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A SPECIAL RELATIONSHIP : Investigation reveals Scotland’s ‘independent’ legal regulator is mired in family, business & personal links to legal profession & Law Society

24 Aug

SLCCYour cousin or mine? Investigators at legal regulator forced to reveal links to lawyers. COMPLAINTS about dishonest or unscrupulous solicitors made to the the Scottish Legal Complaints Commission (SLCC) stand little chance of a fair hearing, according to clients & consumer specialists who have unearthed a web of personal, business & other links between members of staff at the SLCC and solicitors and law firms under investigation by the so-called ‘independent’ regulator of Scotland’s legal profession.

There are also accusations from clients, and even murmurs from some in the legal profession itself that certain solicitors under investigation by the SLCC, which took over complaints handling from the Law Society of Scotland in October 2008, have allegedly received inside help from within the legal regulator to escape expected punishment for poor and negligent legal service provided to clients & consumers.

SLCC Staff register of interests declarations up to July 2013SLCC staff declarations of interest for 2011-2012 show true extent of problems for fair hearing at legal regulator. Amid the media investigation into links between the legal profession and it’s own regulator, a response to a Freedom of Information request made by Diary of Injustice journalists to the SLCC conformed that ‘special relationships’ between SLCC employees, the legal profession and the vested interests of the Law Society of Scotland are affecting complaints investigations.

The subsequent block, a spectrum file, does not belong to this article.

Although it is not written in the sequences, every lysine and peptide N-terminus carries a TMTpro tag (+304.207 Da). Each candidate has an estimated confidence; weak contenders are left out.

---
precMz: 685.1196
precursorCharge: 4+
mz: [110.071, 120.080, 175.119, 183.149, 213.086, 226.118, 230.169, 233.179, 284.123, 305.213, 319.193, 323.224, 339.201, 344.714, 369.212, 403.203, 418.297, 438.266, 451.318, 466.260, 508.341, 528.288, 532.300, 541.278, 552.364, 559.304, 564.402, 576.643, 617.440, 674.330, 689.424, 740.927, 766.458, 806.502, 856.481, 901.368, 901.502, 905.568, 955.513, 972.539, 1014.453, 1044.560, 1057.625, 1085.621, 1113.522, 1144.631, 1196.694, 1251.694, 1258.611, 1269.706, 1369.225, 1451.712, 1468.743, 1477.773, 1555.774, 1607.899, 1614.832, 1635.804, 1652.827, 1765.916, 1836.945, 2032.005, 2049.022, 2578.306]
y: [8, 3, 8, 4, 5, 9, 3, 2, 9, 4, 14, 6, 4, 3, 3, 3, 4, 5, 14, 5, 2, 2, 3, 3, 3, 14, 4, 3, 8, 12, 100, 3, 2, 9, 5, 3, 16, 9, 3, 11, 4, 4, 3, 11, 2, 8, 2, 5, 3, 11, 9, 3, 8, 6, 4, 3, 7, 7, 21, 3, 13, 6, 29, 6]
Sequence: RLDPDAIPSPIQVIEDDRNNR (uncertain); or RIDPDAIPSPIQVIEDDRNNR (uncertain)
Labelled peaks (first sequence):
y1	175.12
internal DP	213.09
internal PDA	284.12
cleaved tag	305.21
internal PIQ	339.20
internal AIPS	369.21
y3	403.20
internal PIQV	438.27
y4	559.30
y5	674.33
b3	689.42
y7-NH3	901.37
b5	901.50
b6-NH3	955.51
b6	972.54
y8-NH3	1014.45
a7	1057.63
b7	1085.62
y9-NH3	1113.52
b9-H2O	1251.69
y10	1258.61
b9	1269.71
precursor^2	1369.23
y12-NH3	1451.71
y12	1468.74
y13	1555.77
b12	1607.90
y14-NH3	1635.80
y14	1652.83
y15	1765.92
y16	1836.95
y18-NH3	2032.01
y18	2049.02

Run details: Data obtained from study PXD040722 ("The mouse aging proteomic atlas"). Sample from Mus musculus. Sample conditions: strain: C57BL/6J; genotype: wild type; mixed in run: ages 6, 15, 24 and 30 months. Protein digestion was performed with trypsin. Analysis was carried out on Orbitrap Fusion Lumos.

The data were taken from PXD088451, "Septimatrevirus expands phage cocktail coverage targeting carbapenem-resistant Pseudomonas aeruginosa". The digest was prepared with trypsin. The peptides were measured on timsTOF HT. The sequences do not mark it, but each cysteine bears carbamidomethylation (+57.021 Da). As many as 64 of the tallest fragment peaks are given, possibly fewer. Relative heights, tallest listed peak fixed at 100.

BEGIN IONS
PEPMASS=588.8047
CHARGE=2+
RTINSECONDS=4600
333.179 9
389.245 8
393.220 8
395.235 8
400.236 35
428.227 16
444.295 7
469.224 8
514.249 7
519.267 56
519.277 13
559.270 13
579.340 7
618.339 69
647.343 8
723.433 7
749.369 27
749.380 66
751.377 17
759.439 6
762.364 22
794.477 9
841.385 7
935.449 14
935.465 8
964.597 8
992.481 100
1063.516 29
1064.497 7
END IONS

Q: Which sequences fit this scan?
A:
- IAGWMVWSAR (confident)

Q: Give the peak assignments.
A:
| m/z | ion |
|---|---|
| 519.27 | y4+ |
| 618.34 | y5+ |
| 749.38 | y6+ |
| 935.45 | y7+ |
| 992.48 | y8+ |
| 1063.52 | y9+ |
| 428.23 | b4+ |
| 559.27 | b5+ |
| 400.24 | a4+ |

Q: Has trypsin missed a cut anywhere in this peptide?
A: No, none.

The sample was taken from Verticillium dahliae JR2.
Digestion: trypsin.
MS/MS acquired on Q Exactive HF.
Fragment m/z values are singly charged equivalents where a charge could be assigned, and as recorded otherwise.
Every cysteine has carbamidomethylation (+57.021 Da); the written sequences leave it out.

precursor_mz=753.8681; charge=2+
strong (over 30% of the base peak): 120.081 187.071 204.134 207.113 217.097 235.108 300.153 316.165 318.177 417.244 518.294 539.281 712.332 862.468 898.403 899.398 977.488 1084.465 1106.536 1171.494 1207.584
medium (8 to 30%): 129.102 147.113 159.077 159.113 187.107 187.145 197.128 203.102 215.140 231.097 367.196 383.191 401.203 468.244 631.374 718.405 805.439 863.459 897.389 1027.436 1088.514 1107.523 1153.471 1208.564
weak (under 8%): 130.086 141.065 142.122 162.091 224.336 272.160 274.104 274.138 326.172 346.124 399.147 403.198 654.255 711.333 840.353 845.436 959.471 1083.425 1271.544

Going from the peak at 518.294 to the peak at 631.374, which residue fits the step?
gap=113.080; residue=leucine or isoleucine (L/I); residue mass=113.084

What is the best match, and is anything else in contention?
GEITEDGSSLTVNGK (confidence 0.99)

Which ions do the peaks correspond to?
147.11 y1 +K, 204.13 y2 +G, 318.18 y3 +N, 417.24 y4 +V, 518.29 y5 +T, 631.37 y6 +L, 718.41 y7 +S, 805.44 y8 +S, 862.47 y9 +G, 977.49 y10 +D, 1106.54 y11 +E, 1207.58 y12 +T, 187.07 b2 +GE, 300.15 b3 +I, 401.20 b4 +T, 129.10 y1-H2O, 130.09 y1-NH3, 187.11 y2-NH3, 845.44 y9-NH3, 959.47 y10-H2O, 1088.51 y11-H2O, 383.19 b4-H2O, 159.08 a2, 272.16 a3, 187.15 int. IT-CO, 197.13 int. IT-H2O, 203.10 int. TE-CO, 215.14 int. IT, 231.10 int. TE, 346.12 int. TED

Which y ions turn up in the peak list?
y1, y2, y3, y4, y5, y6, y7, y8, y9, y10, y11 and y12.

A client who has previously had difficulties with the Scottish Legal Complaints Commission commented on the revelations, saying : “While the response shows members of staff have declared at least some conflict of interest in the past year with regards to complaints, it is difficult to imagine that any complaint made by a member of the public to what is supposedly an independent regulator of complaints about the legal profession can get anything approaching a fair hearing when everyone at the regulator is connected  to lawyers or the Law Society itself.”

The SLCC also confirmed in it’s response to the FOI request the actual numbers of staff who have links to the legal profession and the body which represents Scottish solicitors best interests, the Law Society of Scotland.

The SLCC disclosed :

15 members of staff qualified as solicitors.

No members of staff hold current positions with the Law Society of Scotland or any law firm.

5 members of staff held a previous position at the Law Society of Scotland

8 members of staff held a previous position at a law firm.

5 members of staff have held previous positions at a law firm and Law Society of Scotland.

The SLCC’s Freedom of Information response sought to comment on how staff interests relating to complaints investigations are currently handled, stating : “I think it would be helpful to make clear that where staff have previously worked at a firm prior to joining the SLCC and or know personally a practitioner and or been a client etc, they will not be involved in any complaint investigation or related. In such cases the complaint shall be passed to an SLCC investigator with no current or previous history/dealings.”